Mama Rosa's organic musical palette showcases Blade's diverse talents on acoustic guitar and drums, and one of the people who has inspired Blade for many years now, longtime friend and music maker champion, Daniel Lanois. Lanois is the featured soloist on Mama Rosa, offering perfectly formed and spiritually elevating Firebird guitar improvisations on the songs "At The Centerline," "Mercy Angel," "All That Was Yesterday" and "Her Song." In addition, guitarist Goffrey Moore, steel guitar virtuoso Greg Leisz, bassist Jenny lee Lindberg (Warpaint ), singer/songwriters Aaron Embry (Amnion), John Bigham (The Soul of John Black), Rocco Deluca and Daryl Johnson, and the Fellowship Band members Jon Cowherd, Chris Thomas and Kurt Rosenwinkel all help to serve the songs brilliantly. A deep sense of brotherhood echoes throughout the entire recording. Kelly Jones, a truly gifted songstress, blends beautifully with Blade on "Mercy Angel" and "Get There." Hearing them together brings to mind the inspiration and long history of touching duos, including Fred and Annie Mae Macdowell, George Jones and Tammy Wynette, Marvin Gaye and Tammi Terrell, Porter Wagoner and Dolly Parton, Johnny and June Carter Cash, Donny Hathaway and Roberta Flack and Sullivan and Iola Pugh (The Consolers). In addition to Blade's original compositions, the album features a memorable adaptation of Brazilian music icon Milton Nascimento's "Faithful Brother," as well as the pair of atmospheric instrumentals, "All Gospel Radio" and "Psalm 100."
"I hope that people will find some personal joy in these songs from Mama Rosa. The real challenge is to be honest with myself and to let more of who we are be seen and heard as the songs reveal themselves."
Brian Blade was born on July 25, 1970 in Shreveport, Louisiana. His mother, Dorothy Blade is a retired kindergarten teacher and his father, Brady L. Blade, Sr. is the pastor of the Zion Baptist Church in Shreveport. During his childhood, Brian would hear Gospel music in his everyday life, as well as the music of Al Green, Stevie Wonder, Earth, Wind and Fire, and the Staple Singers. In elementary school, his music appreciation teacher, Lucy Bond, introduced her students to the music of Maurice Ravel and in this class, Brian would play the recorder and various melodic percussion instruments associated with the Carl Orff pedagogy.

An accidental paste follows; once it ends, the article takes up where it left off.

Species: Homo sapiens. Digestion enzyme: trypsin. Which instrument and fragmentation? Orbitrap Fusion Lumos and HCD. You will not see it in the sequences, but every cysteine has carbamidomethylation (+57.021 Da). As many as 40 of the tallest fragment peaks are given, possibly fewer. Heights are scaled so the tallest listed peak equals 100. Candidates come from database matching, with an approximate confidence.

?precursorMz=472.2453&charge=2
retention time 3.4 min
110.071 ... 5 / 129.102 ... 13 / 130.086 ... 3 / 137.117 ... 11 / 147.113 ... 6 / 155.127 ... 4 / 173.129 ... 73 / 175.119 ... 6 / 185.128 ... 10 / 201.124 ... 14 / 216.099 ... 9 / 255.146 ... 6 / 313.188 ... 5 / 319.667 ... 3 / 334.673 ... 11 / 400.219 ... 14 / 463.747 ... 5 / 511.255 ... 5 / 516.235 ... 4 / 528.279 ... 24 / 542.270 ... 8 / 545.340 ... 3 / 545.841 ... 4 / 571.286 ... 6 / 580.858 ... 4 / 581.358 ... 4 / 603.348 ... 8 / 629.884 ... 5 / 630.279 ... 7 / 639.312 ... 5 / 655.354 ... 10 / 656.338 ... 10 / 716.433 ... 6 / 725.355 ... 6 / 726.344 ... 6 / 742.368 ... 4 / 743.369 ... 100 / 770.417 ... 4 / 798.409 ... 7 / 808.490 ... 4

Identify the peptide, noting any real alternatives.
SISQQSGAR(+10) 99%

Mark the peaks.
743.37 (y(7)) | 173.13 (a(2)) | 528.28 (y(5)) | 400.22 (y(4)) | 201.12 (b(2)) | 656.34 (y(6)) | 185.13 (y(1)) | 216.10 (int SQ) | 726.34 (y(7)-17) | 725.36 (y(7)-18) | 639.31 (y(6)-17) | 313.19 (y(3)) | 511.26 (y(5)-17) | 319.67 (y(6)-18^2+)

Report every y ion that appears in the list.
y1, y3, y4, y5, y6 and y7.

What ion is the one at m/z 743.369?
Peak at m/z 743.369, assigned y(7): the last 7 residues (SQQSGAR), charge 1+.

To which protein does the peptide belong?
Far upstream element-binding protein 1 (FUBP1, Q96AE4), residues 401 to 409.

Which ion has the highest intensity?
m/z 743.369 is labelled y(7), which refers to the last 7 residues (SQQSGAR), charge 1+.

From about age nine to age thirteen, Brian played violin in the school orchestra and continued to play until following in the footsteps of his older brother, Brady l. Blade, Jr. who played the drums in the Zion church.
During high school, both Brady, Jr. and Brian were students of Dorsey Summerfield, Jr. and performed as part of Dorsey’s professional group, the Polyphonics. During this time and through his experience with Mr. Summerfield, Brian began listening to the music of John Coltrane, Charlie Parker, Miles Davis, Art Blakey, Thelonious Monk, Elvin Jones, and Joni Mitchell.
In 1988, Brian moved to New Orleans to attend Loyola University. It was at this time that Brian would become friends with Jon Cowherd. Both Brian and Jon were able to study and play with most of the master musicians living in New Orleans, including: John Vidacovich, Ellis Marsalis, Steve Masakowski, Bill Huntington, Mike Pellera, John Mahoney, George French, Germaine Bazzle, David Lee, Jr., Alvin Red Tyler, Tony Dagradi and Harold Battiste.
There were many inspiring musicians living and visiting New Orleans who helped Brian in his development. Some of these friends are Chris Thomas, Peter Martin, Nicholas Payton, Antoine Drye, Martin Butler, Delfeayo Marsalis, Joshua Redman, Harry Connick, Jr., Gray Mayfield, Marcus Roberts, Victor Goines and Daniel Lanois.
In 1998, Brian and Jon Cowherd began recording their own music with the group Fellowship. The band members are Chris Thomas, Myron Walden, Kurt Rosenwinkel and Melvin Butler. They have released 3 albums together – Fellowship and Perceptual, both on Blue Note, and the 2008 Verve recording, Season of Changes.
Since 2000, Brian has been part of the Wayne Shorter Quartet with Danilo Perez and John Patitucci.